Dakota wheat crops head toward maturity

Agweek country farmers are heading toward harvest time on some of their crops. Here are NASS crop progress and condition highlights from the July 28 report.

Minnesota crop development is behind-normal. The southwest part of the state needs rain while farmers in northern  towns like Crookston and Hallock area, received more than an inch of rain early in the week. Topsoil moisture is 86 percent adequate to surplus and subsoil moisture is 93 percent adequate to surplus in the state. Crop percentages in the good to excellent categories included: barley, 49 percent; corn, 68 percent; oats, 67 percent; pasture, 73 percent; soybeans, 64 percent; spring wheat, 53 percent; hay, 66 percent; potatoes, 84 percent; sugar beets 29 percent; dry edible beans, 51 percent; sunflower, 38 percent. Spring wheat is 36 percent coloring, compared to a five-year average of 59 percent. Corn is 61 percent silking compared to a 71 percent average. Soybeans are right at average with 74 percent blooming and 26 percent setting pods.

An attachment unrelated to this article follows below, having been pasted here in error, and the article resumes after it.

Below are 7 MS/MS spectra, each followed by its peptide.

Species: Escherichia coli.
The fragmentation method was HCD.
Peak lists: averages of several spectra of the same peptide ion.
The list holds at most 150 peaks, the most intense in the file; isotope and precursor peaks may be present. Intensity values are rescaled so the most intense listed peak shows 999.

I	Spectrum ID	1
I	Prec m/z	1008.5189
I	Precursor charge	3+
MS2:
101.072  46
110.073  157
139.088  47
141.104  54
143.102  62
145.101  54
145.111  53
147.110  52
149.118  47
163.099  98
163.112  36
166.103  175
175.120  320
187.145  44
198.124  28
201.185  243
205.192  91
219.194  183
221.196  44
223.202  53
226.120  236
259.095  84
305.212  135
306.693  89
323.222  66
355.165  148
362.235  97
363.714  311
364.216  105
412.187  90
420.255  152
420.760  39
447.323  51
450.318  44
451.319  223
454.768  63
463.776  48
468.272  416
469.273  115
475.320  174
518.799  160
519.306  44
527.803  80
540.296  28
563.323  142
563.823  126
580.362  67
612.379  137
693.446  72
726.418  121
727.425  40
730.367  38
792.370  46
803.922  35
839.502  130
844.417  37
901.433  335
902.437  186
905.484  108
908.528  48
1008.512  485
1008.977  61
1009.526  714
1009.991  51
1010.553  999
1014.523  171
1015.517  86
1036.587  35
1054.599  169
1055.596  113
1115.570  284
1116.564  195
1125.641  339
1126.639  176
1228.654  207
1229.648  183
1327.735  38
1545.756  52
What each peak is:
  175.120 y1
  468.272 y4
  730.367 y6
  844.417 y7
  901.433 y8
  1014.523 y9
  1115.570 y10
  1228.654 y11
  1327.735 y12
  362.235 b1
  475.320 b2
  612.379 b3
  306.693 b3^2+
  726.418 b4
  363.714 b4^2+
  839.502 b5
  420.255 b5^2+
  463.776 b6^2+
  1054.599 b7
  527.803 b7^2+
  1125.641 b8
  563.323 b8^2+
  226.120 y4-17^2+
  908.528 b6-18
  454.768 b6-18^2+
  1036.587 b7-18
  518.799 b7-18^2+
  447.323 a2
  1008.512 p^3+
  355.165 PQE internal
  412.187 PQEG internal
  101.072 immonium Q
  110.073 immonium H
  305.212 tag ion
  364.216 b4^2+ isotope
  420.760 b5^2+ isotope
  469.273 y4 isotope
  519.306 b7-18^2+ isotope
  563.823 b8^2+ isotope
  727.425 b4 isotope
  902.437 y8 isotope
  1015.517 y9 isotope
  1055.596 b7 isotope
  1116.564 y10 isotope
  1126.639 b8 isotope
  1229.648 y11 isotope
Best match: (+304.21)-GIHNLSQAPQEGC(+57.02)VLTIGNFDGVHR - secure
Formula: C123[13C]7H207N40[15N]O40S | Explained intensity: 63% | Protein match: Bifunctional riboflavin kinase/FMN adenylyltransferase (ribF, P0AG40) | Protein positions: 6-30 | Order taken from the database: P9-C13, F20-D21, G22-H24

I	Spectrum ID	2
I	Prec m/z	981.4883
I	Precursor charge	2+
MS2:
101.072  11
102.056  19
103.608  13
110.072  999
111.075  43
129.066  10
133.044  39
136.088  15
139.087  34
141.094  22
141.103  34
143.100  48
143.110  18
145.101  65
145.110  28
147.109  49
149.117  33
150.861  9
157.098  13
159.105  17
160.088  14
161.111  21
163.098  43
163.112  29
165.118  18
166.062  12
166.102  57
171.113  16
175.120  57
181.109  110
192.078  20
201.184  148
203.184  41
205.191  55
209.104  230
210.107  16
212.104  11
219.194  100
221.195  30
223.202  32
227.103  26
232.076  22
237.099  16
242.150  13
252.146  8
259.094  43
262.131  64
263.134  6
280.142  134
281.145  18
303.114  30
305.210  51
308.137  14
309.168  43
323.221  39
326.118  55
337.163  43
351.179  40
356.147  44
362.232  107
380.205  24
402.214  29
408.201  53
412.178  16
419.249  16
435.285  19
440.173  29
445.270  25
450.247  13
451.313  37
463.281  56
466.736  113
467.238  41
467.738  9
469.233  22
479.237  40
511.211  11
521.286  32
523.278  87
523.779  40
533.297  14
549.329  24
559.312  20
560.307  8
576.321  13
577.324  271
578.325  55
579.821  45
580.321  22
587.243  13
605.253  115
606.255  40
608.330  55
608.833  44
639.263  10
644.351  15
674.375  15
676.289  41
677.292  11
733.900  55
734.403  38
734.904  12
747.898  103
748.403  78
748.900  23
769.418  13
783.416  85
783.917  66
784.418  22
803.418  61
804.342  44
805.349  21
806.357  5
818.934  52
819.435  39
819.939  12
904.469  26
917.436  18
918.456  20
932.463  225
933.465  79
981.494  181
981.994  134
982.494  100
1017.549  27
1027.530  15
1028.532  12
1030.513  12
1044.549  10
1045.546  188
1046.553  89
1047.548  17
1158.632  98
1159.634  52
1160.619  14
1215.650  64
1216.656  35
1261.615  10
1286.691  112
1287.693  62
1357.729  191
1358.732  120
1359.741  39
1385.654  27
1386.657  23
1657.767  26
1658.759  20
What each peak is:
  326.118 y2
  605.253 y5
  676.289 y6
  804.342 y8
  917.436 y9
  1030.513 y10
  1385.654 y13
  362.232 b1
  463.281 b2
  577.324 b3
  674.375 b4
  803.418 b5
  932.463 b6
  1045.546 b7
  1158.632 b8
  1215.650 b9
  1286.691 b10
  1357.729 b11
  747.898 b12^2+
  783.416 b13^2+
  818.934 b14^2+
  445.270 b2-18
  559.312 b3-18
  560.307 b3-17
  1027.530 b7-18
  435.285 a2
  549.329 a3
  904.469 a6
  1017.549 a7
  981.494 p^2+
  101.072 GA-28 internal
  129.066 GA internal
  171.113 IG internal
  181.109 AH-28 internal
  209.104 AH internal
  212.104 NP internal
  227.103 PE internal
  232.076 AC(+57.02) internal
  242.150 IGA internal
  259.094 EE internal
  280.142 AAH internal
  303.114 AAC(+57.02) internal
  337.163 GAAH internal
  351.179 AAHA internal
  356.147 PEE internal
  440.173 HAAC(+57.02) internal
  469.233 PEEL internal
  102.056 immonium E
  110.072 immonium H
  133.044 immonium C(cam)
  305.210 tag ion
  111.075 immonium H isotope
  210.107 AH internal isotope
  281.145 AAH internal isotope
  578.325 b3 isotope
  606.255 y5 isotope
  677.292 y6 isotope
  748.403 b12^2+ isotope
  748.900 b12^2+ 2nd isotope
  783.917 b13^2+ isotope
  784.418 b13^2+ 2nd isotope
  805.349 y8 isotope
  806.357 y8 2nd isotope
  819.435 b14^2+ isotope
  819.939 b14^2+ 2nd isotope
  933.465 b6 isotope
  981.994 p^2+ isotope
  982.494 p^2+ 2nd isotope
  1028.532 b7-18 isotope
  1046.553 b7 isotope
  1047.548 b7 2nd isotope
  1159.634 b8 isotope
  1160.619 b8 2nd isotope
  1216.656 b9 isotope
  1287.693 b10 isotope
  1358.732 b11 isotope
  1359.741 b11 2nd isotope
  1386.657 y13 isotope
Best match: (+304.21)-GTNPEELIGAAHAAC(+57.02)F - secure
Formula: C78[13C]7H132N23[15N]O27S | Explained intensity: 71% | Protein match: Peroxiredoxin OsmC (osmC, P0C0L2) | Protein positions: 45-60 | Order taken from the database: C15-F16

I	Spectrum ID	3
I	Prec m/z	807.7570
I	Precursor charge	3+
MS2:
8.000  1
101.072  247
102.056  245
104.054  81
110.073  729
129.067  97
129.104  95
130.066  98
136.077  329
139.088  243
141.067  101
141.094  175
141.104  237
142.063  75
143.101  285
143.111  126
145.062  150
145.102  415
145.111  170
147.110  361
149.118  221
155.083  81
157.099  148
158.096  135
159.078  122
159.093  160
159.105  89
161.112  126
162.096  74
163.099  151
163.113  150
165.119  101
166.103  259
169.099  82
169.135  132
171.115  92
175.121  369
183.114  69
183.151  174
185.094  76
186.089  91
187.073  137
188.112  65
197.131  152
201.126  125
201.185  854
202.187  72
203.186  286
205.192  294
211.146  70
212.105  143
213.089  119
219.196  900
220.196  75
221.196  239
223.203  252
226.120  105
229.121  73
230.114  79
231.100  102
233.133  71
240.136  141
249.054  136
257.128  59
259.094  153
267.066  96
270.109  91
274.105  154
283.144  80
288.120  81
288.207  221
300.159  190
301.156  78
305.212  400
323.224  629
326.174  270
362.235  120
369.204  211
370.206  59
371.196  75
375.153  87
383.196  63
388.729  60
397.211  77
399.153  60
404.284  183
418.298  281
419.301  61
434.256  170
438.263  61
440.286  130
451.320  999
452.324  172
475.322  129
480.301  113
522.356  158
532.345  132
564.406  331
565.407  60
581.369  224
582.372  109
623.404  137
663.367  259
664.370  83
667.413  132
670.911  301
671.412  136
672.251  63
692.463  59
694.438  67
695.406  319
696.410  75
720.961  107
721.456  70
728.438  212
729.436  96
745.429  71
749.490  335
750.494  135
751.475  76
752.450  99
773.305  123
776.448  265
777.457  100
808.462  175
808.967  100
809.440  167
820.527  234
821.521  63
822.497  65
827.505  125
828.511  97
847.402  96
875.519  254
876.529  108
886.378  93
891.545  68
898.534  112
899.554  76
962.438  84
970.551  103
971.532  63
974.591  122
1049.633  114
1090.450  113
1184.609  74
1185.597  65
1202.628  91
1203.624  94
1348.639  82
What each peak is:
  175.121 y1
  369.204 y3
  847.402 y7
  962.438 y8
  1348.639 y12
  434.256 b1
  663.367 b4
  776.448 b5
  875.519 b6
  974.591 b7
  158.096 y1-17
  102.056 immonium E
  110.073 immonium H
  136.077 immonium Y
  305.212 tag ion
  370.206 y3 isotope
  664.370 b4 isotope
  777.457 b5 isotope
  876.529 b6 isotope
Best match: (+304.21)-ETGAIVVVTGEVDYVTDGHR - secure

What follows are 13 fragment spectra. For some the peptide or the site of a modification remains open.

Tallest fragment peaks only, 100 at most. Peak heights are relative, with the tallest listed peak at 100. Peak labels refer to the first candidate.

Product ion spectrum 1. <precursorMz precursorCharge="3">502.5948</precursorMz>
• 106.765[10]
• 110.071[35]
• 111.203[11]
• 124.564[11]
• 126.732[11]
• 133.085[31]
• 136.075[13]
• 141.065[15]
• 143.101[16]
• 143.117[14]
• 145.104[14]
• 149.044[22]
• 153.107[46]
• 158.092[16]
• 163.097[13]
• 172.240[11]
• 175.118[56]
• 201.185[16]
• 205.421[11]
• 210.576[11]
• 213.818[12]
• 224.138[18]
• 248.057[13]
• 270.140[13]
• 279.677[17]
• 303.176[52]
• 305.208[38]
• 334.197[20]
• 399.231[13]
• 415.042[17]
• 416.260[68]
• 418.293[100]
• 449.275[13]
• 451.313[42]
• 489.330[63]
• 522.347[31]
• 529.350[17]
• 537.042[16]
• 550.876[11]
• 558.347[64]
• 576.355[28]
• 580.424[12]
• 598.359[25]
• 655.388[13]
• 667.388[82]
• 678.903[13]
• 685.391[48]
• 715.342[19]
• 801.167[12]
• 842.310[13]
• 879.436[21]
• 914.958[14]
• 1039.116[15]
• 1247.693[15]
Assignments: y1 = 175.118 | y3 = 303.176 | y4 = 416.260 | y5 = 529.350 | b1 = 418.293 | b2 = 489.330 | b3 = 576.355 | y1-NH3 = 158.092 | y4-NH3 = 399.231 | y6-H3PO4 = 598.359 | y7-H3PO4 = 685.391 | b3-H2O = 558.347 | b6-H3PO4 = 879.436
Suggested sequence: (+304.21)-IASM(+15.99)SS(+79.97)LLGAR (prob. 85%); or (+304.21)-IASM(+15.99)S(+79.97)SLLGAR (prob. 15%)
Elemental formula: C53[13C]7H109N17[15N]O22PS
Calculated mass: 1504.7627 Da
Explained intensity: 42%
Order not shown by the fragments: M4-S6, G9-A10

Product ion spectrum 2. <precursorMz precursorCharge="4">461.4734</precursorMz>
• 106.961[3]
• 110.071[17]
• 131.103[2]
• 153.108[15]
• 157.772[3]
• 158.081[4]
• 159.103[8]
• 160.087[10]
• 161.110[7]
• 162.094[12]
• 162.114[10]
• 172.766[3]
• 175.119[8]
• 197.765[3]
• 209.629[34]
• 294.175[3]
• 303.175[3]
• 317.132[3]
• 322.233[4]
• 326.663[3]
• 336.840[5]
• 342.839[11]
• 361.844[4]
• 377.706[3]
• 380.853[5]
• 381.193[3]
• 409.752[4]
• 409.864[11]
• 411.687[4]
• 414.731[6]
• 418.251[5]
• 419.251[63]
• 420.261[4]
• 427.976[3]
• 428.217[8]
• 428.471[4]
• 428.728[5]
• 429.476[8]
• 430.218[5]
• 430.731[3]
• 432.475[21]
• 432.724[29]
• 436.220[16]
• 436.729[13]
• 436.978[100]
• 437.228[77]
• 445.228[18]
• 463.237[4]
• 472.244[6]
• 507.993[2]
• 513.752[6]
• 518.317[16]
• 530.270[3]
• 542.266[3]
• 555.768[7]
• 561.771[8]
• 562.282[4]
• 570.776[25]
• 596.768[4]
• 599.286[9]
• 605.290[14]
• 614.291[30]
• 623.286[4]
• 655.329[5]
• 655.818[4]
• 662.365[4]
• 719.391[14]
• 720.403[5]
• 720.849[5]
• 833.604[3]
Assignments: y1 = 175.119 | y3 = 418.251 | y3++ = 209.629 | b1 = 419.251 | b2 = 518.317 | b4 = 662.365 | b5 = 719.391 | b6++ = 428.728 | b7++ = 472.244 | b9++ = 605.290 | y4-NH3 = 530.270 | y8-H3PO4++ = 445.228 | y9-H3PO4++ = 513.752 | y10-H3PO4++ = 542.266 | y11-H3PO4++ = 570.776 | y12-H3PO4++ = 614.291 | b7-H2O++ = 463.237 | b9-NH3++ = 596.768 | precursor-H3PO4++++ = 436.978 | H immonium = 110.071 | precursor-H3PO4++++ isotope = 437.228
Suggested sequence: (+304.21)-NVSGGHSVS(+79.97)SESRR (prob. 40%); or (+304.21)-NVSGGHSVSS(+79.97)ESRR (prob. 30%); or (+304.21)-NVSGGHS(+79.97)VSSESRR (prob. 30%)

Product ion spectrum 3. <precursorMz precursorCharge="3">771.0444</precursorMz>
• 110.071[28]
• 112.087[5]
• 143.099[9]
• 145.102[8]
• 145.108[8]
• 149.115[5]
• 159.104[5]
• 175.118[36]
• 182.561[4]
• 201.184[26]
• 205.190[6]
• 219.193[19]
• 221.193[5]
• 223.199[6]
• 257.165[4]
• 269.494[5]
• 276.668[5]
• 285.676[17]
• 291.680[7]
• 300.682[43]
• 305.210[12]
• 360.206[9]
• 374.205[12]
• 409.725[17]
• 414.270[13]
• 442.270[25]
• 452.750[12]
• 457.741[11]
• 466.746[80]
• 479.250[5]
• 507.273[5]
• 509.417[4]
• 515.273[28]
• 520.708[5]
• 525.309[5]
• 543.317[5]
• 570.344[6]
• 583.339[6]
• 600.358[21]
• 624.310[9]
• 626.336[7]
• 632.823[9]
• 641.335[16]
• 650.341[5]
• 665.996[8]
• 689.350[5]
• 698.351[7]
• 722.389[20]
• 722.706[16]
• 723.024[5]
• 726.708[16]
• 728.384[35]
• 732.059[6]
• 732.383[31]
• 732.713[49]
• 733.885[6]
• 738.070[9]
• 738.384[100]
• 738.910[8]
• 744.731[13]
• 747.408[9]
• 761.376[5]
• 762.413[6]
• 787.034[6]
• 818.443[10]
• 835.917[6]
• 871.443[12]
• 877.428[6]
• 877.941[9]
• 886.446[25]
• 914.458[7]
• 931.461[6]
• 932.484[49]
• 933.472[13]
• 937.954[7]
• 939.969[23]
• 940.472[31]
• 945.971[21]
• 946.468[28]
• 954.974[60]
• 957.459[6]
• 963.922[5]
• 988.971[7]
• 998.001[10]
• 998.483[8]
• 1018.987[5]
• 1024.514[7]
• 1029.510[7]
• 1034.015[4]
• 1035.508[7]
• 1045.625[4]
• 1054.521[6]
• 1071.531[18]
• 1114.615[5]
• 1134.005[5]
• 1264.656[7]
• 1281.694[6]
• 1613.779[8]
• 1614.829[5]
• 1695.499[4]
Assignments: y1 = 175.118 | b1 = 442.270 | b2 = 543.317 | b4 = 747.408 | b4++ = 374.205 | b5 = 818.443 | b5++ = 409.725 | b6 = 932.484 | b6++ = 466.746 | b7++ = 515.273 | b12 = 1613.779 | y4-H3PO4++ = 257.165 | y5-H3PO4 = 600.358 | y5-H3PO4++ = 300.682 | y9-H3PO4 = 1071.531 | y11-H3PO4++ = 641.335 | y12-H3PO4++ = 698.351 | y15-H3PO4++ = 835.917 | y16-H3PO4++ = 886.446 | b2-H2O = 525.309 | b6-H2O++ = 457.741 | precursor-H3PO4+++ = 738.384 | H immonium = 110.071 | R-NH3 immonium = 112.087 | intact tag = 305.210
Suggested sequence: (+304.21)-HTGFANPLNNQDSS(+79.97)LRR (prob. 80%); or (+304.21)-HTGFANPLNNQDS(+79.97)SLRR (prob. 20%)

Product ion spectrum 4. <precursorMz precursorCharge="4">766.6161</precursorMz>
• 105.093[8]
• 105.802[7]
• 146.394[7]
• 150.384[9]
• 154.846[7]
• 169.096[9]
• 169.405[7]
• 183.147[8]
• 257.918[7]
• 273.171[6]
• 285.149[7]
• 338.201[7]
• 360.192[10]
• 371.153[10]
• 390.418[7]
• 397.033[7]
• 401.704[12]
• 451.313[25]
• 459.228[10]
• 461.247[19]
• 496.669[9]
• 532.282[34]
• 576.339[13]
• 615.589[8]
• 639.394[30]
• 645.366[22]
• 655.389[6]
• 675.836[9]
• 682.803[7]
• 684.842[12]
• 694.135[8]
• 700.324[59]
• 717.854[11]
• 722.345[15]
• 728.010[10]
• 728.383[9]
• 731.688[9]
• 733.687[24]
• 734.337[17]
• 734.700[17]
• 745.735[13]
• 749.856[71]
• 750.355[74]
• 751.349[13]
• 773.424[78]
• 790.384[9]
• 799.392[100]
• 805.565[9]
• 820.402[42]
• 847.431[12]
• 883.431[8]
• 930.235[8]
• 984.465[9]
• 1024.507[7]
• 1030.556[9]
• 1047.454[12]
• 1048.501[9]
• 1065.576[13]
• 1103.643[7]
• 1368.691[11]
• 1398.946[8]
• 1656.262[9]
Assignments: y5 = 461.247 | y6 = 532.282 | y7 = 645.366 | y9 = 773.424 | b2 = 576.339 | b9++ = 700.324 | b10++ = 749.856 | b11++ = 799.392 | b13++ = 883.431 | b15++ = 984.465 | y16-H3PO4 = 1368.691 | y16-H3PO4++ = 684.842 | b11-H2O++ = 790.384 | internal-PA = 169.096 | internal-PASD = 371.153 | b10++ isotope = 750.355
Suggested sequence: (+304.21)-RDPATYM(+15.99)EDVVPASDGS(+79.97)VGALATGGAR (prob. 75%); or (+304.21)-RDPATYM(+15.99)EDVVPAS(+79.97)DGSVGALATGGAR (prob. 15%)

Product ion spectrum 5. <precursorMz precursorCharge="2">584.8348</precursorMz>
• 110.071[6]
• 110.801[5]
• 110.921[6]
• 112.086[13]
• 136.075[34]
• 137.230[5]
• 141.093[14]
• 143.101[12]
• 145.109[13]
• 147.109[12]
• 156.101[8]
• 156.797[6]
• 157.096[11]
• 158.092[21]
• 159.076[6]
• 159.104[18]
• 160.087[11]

Montana conditions were mostly unchanged. Pasture and range conditions are right at five-year averages, with 52 percent good to excellent. Subsoil moisture is 58 percent adequate to surplus. Barley, canola, spring wheat and winter wheat are all ahead of five-year averages for ripening, while flaxseed, oats and durum are somewhat behind schedule. Crop percentages in the good to excellent categories remained strong: barley, 55 percent; dry peas, 68 percent; oats, 60 percent; durum wheat, 62 percent; spring wheat, 59 percent; winter wheat, 66 percent. About 94 percent of the winter wheat was turning ripe, while 52 percent of the barley is ripening.

North Dakota corn silking is 34 percent complete, up 24 percentage points from last week and compared to a five-year average of 52 percent for the date. Corn conditions are 78 percent good to excellent, with 34 percent silking, compared to 52 percent average. About 72 percent of the soybeans in the state are blooming, compared to a 77 percent average, and 76 percent were in good to excellent condition. Barley was 81 percent rated good to excellent. Pasture and range are 86 percent good to excellent in the state.